(7) he declares that this was the practice of other preachers of his day, though he personally had not asked for this support, V. 12.

All of which leads up to the declaration that just as the ministers in the Tabernacle and Temple were supported by the tithes and offerings, so those who labor in the gospel ministry likewise are commanded by the Lord to be so supported.

Logically it may not seem that one can get by and prosper easier on the nine-tenths left after tithing than on the whole ten-tenths, but this is only because we often forget God, the sometimes UNSEEN FACTOR In all things. If we but take into account the threat against non-tithers and the promise to tithers in Mal. 3:9-11, immediately the logic changes in favor of the tither. Every tither has seen how that God sometimes seemed to miraculously make the nine-tenths go further in paying the bills than even the ten-tenths would. And every non-tither, though he may not have considered this, has had unexpected bills come from every direction because God's curse was on the work of his hands.

CONCLUSION: It is both foolish and sinful for church people to expect outsiders to support their church through sales, suppers, subscriptions, etc., if the members themselves are unwilling to support the church. In so doing, they give their own estimation of their church; i.e., that it is unworthy of support. Someone once well said of Christ that "He is either worth everything, or He is worth nothing". We believe that since every true church is a Body of Christ, the same thing may be said of it.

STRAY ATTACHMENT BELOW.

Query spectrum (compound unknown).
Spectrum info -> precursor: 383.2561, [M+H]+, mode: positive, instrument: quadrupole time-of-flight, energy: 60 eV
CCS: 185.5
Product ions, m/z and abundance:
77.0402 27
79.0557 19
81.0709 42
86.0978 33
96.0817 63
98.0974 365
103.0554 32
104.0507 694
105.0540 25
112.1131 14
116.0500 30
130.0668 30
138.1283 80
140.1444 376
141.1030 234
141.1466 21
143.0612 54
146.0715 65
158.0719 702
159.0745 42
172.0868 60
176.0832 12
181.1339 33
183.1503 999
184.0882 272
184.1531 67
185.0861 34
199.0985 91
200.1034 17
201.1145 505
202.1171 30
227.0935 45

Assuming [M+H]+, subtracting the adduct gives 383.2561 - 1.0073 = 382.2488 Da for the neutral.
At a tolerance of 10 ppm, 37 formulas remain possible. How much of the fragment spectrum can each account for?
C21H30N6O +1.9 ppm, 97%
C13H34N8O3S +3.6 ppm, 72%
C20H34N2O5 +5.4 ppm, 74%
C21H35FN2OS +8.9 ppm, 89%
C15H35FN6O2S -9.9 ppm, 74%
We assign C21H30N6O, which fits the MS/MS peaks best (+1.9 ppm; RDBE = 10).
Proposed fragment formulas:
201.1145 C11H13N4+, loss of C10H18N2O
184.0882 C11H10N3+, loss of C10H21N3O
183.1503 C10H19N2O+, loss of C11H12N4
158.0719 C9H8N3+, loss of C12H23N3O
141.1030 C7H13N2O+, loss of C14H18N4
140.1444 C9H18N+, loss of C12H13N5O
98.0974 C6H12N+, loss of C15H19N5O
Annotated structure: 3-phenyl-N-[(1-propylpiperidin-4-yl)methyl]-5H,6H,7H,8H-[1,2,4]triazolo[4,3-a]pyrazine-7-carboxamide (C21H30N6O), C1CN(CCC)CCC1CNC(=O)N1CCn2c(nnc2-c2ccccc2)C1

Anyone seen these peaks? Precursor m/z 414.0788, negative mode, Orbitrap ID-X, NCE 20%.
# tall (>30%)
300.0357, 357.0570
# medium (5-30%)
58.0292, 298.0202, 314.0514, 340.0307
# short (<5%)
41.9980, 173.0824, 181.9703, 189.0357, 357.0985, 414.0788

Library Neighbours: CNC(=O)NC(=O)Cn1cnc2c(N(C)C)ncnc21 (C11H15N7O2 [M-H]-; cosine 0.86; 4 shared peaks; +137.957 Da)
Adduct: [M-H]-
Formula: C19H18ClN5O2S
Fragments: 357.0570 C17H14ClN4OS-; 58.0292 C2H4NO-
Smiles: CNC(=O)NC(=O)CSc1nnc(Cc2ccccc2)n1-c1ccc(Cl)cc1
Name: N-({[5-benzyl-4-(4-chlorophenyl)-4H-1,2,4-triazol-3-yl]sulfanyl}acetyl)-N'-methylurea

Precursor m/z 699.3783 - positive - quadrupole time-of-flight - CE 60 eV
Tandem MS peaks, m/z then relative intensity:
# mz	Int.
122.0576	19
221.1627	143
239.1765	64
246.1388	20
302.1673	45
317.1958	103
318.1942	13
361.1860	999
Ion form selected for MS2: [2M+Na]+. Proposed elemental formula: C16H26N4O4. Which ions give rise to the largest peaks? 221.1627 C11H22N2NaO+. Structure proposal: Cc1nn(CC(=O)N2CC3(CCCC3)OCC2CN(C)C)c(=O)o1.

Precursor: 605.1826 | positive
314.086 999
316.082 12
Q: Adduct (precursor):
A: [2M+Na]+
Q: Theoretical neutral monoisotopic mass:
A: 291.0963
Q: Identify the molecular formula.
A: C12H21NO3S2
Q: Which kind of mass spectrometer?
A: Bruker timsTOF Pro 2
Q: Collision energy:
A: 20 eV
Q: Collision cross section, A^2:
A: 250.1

Tithing is the only equal means of support for the Lord's work, wherein everyone from the poverty-stricken widow to the millionaire has the same responsibility--duty according to ability. Someone has well said that every Christian is a tither, but from many God must go and collect the tithes, and He is a good collector, and He often charges an additional collection fee when His children refuse to respond to their duty.

Tithing is established upon three strong pillars--the LAW OF THE LORD, the LAW OF LOVE and the LAW OF LOGIC. Nothing can or will raise its voice against tithing except one of two things: Ignorance or Greed, and neither of these is a Christian virtue. Are you a faithful tither? If not, why not begin today to honor the Lord with the firstfruits of all thine increase, Prov. 3:9-10? It will be a blessing to you, your church, your minister and your missionaries.